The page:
WiPay ready to take Jamaica's e-commerce market by storm


Sunday, June 30, 2019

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ONE of the senior officials of Trinidad & Tobago-based software company WiPay believes that Jamaicans will be better off working with the latest e-commerce technology that he insists will make things much easier for their small, medium, and large companies in their daily commercial activities.

Chief executive officer of WiPay (pronounced Wee Pay) Alwyn Wayne, in an interview with the Jamaica Observer on Friday, said that the roll-out of his company's offer to Jamaican institutions was a mere “short time” away, with implementation only being held up by regulatory approval, which too is expected soon.

Wayne had the night before launched WiPay at the newly-opened AC Marriott Hotel in New Kingston.

The CEO described WiPay as a software technology company that developed a payment platform for banks and other financial institutions, primarily. It also has on its payment platform credit card processing, similar to global company PayPal and has an added feature which allows customers to top up like a phone card and use that in their online transactions.

“If you install the WiPay facility at a hotel and someone needs to pay for a hotel room, he can go to anywhere that sells a phone card top up, buy a top up for say $5,000 and use the number on the card at the hotel,” Wayne said.

“It is extremely helpful for the small, upcoming entrepreneurs where you could just add a WiPay plug-in to the mobile app or website. If I'm selling something in Negril and someone in Morant Point wants to buy it, I could just go buy a top up and pay on their website or their mobile app or even over the phone with the top up number. The money would go straight into their bank account because the WiPay software allows you to add your bank account as a method to receive your monies,” the CEO stressed.

Wayne said that the software is used by several companies in his native land, among them Caribbean Airlines, Massy Stores, and Digicel.

“A lot of big companies use it, but so [do] many small ones. It has grown so much that the State got involved and the judiciary of Trinidad & Tobago now uses it for all its payments. So over TT$500 million of the Judiciary's money is managed through WiPay, including maintenance payments, fines, filing fees, etc. They use our platform to do it,” Wayne revealed.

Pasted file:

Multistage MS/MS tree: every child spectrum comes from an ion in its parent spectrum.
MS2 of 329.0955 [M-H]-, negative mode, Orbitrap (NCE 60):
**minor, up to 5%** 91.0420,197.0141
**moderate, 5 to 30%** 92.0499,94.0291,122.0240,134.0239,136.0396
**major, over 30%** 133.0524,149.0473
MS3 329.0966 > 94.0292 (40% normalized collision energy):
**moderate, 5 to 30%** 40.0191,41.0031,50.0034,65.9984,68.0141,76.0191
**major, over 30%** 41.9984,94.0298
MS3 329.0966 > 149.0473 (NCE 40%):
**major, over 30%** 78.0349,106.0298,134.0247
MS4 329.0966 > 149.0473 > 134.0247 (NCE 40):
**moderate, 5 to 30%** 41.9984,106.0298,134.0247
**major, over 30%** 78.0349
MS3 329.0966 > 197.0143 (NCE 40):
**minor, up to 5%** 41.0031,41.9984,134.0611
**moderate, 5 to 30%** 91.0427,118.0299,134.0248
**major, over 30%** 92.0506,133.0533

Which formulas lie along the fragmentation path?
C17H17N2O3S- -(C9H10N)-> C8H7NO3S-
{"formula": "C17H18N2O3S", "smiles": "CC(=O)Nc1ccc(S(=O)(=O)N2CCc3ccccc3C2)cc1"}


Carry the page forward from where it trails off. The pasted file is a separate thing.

As far as reaching out to the Jamaican market goes, Wayne said that WiPay's financial partners in this the largest of the English-speaking Caribbean islands were working at steady pace to get implementation ticked off the agenda.

“We are a software company so we can't just start in Jamaica like that, so we have to have a partner to work with, like a bank, which we do... that's why we launched. It is not yet finalised, all the bells and whistles not yet in place, but it's getting there. We are looking at a July or August go-live.

“From a software side, everything is ready... it's just now all the paperwork from a regulatory standpoint from the financial institution, so that's outside of our hands. The financial institution will talk to its regulators, tell them what they are doing, and they are just going through the process to tell them that all the things that they are doing are ready,” stated Wayne.

Not only banks are involved, but organisations with financial arms are also in the mix, the WiPay CEO said.

“We don't necessarily need to have one financial partner. We will be partnering with a bunch of financial institutions to provide a range of services. You may see 'Bank One' come up with something, and you will see another company with financial services to benefit from what we have, under their custodian,” said Wayne, whose company will set up a Jamaican operations office in the Kingston 5 section of the Corporate Area.

Wayne insists that the introduction of WiPay will result in something resembling a commercial payment revolution in Jamaica.

“What we saw in Trinidad is the advancement of micro and small businesses. Online payments in Trinidad were hovering around 200 businesses. In the last year of our launch we have over 7,000 customers, mainly small businesses. To go online in Trinidad is a painstaking task... of going to the bank, opening a merchant account, getting a software developer to develop the bank's documents onto your site in terms of integration. It's about a two-month process and you have to have money. So the average man on the side of the road who may not have that money, somebody now trying to enter business, would not have that kind of capital to pay to the bank. The money they have maybe would be enough to just try and get the business off the ground. With WiPay you just download the plug-in for free, so you could see a drastic increase in e-commerce because you are now giving everybody the chance.

“Let's say a newspaper wants to increase its postings for classified ads, but people have to pay the paper. Now, imagine you could put something free on your website that I could post my vehicle, or whatever I have to sell, take a picture of it, let's say to post it is $10,000. All I have to do is go to a company, buy a top-up, send the picture, scan the top-up and the money goes directly to the newspaper's account. So it makes payments easier. We will remove a barrier for payment,” a confident Wayne reasoned.

Jamaica will become the third Caribbean nation to embrace WiPay. The move is seen as equating the Caribbean to First World procedures in e-commerce and is applicable and relevant 24 hours a day, seven days a week.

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